New Delhi: The Vishva Hindu Parishad (VHP) has suggested the Uttar Pradesh government to remove the one-child policy norm from its draft population control bill, saying it is likely to lead to furthering of the imbalance between different communities and contraction of the population.
The VHP has also asked the Yogi Adityanath government to remove “the anomaly” of rewarding or punishing the child, instead of the parents, from the Uttar Pradesh Population (Control, Stabilisation, and Welfare) Bill, 2021.
“The preamble of the bill states that this is a bill, inter alia, to stabilize the population and promote the two-child norm. The Vishva Hindu Parishad agrees with both objects,” the organization’s working president, Alok Kumar, said in a letter to the Uttar Pradesh State Law Commission (UPSCL) on Monday.
However, sections 5, 6(2) and 7 of the bill, which incentivizes public servants and others to have only one child in the family, go “well beyond the said objects”, he said.
“Therefore, we suggest the deletion of section 5, and the consequential sections 6(2) and 7 to avoid the contraction of the population as also the undesirable social and economic consequences of a one-child policy, and also the removal of the anomaly of rewarding or punishing the child instead of the parents,” Kumar added.
He also suggested to the UPSCL to reconsider the objective of the bill that seeks to bring down the total fertility rate (TFR) in Uttar Pradesh to 1.7 within a certain time frame.
Placing the draft bill in the public domain recently, the UPSCL has invited suggestions from people.
In his suggestions, the VHP working president said a two-child policy is considered desirable for achieving population stability.
The population in a society stabilizes when the average number of children born to a woman in her reproductive life is marginally above two, he said.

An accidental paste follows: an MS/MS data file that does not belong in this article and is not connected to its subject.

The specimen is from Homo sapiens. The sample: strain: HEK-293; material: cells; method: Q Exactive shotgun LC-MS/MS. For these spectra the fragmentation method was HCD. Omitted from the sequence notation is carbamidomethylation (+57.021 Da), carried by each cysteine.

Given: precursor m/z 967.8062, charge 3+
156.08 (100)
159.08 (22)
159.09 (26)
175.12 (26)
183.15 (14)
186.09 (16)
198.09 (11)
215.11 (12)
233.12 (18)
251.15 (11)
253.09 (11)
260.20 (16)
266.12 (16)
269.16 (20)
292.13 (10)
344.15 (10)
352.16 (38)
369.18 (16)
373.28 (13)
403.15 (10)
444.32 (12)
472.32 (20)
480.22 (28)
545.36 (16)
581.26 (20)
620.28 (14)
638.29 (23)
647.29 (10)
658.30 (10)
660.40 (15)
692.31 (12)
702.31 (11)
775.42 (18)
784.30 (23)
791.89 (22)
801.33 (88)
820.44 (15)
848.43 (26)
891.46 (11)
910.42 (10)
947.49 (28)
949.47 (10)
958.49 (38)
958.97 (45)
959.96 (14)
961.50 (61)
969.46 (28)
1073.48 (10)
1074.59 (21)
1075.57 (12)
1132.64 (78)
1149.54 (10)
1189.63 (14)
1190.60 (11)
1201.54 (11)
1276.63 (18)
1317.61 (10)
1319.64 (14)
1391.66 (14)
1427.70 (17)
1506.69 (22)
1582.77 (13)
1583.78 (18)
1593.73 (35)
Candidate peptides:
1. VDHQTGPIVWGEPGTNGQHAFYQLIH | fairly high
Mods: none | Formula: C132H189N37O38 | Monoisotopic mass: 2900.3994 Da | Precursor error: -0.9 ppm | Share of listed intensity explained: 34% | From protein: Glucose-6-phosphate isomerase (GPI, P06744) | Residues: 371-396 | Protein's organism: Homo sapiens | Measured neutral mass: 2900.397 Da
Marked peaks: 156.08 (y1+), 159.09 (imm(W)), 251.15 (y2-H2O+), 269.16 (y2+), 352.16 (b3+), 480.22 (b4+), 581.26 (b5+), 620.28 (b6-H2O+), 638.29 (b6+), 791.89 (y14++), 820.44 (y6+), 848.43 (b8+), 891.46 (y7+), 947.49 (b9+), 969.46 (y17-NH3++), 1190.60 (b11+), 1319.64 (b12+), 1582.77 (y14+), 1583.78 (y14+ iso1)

“This happens when the TFR is 2.1. At this level of TFR, on average, there are two children born to replace the two parents and the additional 0.1 child provides for the possibility of some children dying before reaching the reproductive age and similar other wastage,” Kumar added.
In a contracting population, he said the ratio between the working-age population and the dependent population gets disrupted.
In an extreme case, the one-child policy would lead to a situation where there is only one working-age adult to look after two parents and four grandparents, he said.
China had adopted the one-child policy in 1980, but had to withdraw it within three decades to get over such a situation, the VHP leader said.
He added that the imbalance between different communities has been “growing” in several states.
“It is becoming alarming in states like Assam and Kerala, where the overall growth of population has declined. In both these states, the TFR of Hindus has declined far below the replacement rate of 2.1, but that of Muslims is 3.16 in Assam and 2.33 in Kerala,” Kumar said.
In these two states, one of the communities has thus entered the contraction phase while the other is “still expanding”, he added.
“Uttar Pradesh should avoid getting into that situation,” the VHP leader said, adding that the one-child policy in the state “is likely to lead to furthering of the imbalance between different communities because they are known to respond differently to the incentives and disincentives related to family planning and contraception”.
(With agency inputs)